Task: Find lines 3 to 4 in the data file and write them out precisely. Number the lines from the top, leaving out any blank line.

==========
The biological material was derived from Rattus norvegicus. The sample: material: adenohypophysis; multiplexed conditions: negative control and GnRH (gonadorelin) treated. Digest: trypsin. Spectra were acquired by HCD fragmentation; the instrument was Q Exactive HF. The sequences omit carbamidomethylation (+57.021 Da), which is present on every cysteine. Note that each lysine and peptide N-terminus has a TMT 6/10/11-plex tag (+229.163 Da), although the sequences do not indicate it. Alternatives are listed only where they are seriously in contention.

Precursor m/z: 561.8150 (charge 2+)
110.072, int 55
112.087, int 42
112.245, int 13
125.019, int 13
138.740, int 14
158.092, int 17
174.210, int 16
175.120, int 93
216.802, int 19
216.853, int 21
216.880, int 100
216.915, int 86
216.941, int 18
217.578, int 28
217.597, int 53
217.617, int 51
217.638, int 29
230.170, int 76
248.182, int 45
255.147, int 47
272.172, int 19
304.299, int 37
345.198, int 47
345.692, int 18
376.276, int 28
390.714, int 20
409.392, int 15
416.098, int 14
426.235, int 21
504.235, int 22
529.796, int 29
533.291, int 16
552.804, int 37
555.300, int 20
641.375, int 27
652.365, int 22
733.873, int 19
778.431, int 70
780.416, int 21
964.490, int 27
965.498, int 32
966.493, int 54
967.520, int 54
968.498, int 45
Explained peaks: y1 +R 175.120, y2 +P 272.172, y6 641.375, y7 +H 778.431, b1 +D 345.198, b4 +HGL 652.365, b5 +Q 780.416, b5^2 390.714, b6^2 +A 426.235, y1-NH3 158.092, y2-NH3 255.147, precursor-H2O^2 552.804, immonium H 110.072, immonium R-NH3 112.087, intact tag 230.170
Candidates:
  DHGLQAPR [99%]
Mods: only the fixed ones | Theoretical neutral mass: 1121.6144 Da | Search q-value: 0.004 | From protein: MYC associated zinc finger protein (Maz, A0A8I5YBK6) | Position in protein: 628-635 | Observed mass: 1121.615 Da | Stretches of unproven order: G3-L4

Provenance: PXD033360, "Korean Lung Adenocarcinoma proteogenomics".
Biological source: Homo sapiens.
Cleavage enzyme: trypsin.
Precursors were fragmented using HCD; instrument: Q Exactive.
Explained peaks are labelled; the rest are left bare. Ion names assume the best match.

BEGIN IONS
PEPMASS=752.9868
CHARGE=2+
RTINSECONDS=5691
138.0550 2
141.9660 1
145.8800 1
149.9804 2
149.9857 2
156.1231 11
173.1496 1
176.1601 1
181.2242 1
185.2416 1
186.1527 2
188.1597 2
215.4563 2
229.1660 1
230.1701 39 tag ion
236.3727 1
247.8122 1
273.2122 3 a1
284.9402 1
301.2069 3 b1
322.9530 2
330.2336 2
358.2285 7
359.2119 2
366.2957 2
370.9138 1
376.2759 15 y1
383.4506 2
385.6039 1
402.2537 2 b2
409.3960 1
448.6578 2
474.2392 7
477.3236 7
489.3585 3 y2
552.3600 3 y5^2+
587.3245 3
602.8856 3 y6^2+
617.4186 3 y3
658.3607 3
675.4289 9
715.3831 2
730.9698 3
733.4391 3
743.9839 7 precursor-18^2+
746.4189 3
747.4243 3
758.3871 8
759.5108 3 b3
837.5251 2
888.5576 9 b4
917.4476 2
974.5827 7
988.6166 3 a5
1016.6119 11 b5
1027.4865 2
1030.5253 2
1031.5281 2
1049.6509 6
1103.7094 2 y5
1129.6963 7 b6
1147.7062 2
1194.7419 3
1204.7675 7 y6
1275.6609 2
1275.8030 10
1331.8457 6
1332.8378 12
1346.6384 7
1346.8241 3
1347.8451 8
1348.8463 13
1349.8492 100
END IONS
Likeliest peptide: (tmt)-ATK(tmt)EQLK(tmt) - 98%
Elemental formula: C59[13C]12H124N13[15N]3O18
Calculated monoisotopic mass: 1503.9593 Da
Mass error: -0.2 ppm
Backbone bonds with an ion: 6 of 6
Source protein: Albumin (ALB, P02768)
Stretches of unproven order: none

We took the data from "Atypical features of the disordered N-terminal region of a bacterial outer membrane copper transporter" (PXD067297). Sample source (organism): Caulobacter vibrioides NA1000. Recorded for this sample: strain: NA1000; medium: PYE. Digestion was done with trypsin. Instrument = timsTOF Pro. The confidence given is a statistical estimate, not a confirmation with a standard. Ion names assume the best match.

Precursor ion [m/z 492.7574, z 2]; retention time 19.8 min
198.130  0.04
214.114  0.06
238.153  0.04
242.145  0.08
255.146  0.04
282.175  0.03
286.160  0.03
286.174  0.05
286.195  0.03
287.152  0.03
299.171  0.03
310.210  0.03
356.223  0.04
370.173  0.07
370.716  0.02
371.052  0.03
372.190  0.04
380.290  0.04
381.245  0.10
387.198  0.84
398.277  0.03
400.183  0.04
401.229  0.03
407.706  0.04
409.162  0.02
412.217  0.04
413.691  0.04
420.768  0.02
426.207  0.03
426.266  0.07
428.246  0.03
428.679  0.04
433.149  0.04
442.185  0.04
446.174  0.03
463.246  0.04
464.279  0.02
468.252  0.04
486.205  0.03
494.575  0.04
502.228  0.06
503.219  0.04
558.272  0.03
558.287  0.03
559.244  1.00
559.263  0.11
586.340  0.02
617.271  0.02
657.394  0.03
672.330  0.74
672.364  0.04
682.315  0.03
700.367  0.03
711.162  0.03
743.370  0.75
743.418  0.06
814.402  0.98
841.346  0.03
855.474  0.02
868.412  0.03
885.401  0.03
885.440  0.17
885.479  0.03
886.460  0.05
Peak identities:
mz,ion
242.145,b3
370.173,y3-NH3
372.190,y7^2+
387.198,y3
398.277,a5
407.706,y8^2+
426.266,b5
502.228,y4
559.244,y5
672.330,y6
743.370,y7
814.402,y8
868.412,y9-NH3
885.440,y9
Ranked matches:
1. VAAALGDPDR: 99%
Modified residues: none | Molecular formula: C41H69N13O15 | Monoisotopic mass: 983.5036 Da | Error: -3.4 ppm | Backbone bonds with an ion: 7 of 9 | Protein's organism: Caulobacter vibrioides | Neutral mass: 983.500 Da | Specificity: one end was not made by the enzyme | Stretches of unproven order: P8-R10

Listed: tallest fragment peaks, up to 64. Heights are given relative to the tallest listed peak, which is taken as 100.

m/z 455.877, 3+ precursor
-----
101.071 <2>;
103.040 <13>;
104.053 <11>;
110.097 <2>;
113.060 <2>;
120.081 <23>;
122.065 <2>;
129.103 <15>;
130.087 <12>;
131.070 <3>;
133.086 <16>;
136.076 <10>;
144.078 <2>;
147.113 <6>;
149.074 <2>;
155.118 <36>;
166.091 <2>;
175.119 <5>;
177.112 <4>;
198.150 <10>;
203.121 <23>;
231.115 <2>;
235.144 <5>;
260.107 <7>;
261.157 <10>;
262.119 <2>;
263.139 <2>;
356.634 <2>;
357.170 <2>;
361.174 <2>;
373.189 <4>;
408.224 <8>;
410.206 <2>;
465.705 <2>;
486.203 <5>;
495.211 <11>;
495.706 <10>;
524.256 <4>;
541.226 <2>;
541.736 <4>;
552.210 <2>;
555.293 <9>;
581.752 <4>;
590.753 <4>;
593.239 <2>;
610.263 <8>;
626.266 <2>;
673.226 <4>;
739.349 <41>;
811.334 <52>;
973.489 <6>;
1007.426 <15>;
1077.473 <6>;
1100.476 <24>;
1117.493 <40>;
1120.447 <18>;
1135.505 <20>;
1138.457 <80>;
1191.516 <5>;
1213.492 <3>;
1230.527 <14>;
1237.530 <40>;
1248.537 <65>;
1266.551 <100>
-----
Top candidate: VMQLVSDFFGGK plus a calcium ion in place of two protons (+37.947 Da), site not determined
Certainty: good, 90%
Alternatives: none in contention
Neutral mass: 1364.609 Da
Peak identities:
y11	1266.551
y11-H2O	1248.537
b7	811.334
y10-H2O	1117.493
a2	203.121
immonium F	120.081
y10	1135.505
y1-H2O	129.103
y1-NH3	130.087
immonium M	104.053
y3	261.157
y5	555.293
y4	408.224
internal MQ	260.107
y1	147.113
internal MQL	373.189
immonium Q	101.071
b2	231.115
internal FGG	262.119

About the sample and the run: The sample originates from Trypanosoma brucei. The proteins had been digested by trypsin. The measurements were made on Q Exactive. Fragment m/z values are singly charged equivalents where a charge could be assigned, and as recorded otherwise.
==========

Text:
110.072, int 55
112.087, int 42